0
$\begingroup$

The following is one of my exam questions and I would like to know whether my proof is correct or not.

Prove $\sqrt{18}$ is irrational using proof by contradiction.

Following is my proof:

Assume $\sqrt{18}$ is rational. Then there exists $a,b$ in integers such that $a/b$ is written in the lowest terms and $\sqrt{18}$ $=a/b$, $b ≠ 0$. For $a/b$ to be written in the lowest term a or b or both have to be odd.
Square both sides: $∴$ $a^2/b^2$ $=18b^2$ $=>$ $a^2 = 18b^2$.
Therefore $a$ is even since an even number squared gives an even number.
Let $a = 2n$, $n$ $ϵ$ $ℤ$ $=> a^2 = 4n^2$. So $4n^2/b^2 = 18$.
$b^2$ must be an even number since only an even number $(4n^2)$ divided by an even number $(b^2)$ will produce an even number $(18)$.
$∴$ $a$ and $b$ are even, this contradicts at least one being odd. Therefore, $\sqrt{18}$ is irrational.

Please give me some feedback. Thank you.

$\endgroup$
  • 5
    $\begingroup$ Simplification: $\sqrt{18}=3\sqrt{2}$, i.e. the former is irrational iff $\sqrt{2}$ is irrational. $\endgroup$ – A.Γ. Nov 6 '16 at 1:14
  • 2
    $\begingroup$ Strange edit history. It seems that kunjimamu is actually two different people. $\endgroup$ – TonyK Nov 6 '16 at 22:15
1
$\begingroup$

What you stated is correct, because if $4n^2=18b^2$ then you can only get one factor of $2$ from from $18$ so you need another from $b^2$ so $b$ is even (all these work because $2$ is a prime). But again your reasoning isn't correct, because if $b=1$ then $4n^2/1$ is even but $b$ is not even.

The required contradiction is correctly stated, but its deduction does not follow from valid reasonings, unfortunately.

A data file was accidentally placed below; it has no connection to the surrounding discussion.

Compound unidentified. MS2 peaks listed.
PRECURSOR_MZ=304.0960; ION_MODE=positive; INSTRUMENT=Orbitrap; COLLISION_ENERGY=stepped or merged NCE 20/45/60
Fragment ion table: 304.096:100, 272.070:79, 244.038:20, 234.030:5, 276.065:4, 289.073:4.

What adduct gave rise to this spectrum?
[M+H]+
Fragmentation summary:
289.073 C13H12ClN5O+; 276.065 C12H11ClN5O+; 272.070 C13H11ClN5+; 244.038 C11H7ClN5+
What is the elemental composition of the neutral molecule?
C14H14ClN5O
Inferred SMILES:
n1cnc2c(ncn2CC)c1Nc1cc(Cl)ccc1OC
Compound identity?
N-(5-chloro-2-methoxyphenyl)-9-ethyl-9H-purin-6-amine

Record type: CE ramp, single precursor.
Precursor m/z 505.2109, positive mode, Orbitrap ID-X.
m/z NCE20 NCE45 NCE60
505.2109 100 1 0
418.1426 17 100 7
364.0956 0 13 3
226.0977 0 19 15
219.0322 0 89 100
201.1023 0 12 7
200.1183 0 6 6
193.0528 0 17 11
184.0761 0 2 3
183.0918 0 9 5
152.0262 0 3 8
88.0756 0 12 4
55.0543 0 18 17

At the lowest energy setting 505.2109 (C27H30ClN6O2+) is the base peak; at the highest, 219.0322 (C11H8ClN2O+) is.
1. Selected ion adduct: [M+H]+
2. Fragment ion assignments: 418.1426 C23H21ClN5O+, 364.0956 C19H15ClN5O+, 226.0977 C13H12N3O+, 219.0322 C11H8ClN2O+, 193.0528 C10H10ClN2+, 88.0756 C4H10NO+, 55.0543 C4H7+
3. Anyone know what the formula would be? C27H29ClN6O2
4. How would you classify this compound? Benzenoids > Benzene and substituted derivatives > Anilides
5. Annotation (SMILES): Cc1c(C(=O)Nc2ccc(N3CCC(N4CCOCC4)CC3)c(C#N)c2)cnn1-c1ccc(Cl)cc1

$\endgroup$
  • $\begingroup$ The OP didn't say that only both $a$ and $b$ were odd, they said one or the other or both. $\endgroup$ – Ian Miller Nov 6 '16 at 1:14
  • $\begingroup$ @IanMiller I think I saw it was stated both $a,b$ are odd, but it was edited. $\endgroup$ – user160738 Nov 6 '16 at 1:15
  • $\begingroup$ I don't see an edit flagged on the question. $\endgroup$ – Ian Miller Nov 6 '16 at 1:16
  • $\begingroup$ @IanMiller Okay I deleted that part, sorry about that. But rest of what I said is still true I think $\endgroup$ – user160738 Nov 6 '16 at 1:18
1
$\begingroup$

Your first part is right in deducing that $a$ but be even.

However arguing that an even must be divided by an even to give an even is incorrect. Consider 6 divided by 3. An even divided by an odd can give an even.

Instead you could have finished the proof as follows:

$$\frac{4n^2}{b^2}=18$$

$$4n^2=18b^2$$

$$2n^2=9b^2$$

Hence $b^2$ must be an even number as the left hand side is even. Hence $b$ is even as an only an even number squared gives an even number.

So both $a$ and $b$ are even but this contradicts the original assumption so the assumption must be incorrect.

$\endgroup$
0
$\begingroup$

Therefore $a$ is even since an even number squared gives an even number.

It's true that if $a$ is even, then $a^2$ is even, but that's not what you used here. We want the converse: if $a^2$ is even, how do we know that $a$ is even? (I would prove the contrapositive: if $a$ is odd, then $a^2$ is odd).

$b^2$ must be an even number since only an even number $(4n^2)$ divided by an even number $(b^2)$ will produce an even number $(18)$.

It's unclear which part of this statement the word "only" applies to. Furthermore, I would avoid dividing whenever possible. Stick with $4n^2 = 18b^2 \iff 9b^2 = 2n^2$ . Argue that $b$ must be even (because if $b$ were odd, then $b^2$ is odd, so $9b^2$ is odd, contradicting the fact that it equals $2n^2$ and thus must be even).

$\endgroup$

Your Answer

By clicking “Post Your Answer”, you agree to our terms of service, privacy policy and cookie policy

Not the answer you're looking for? Browse other questions tagged or ask your own question.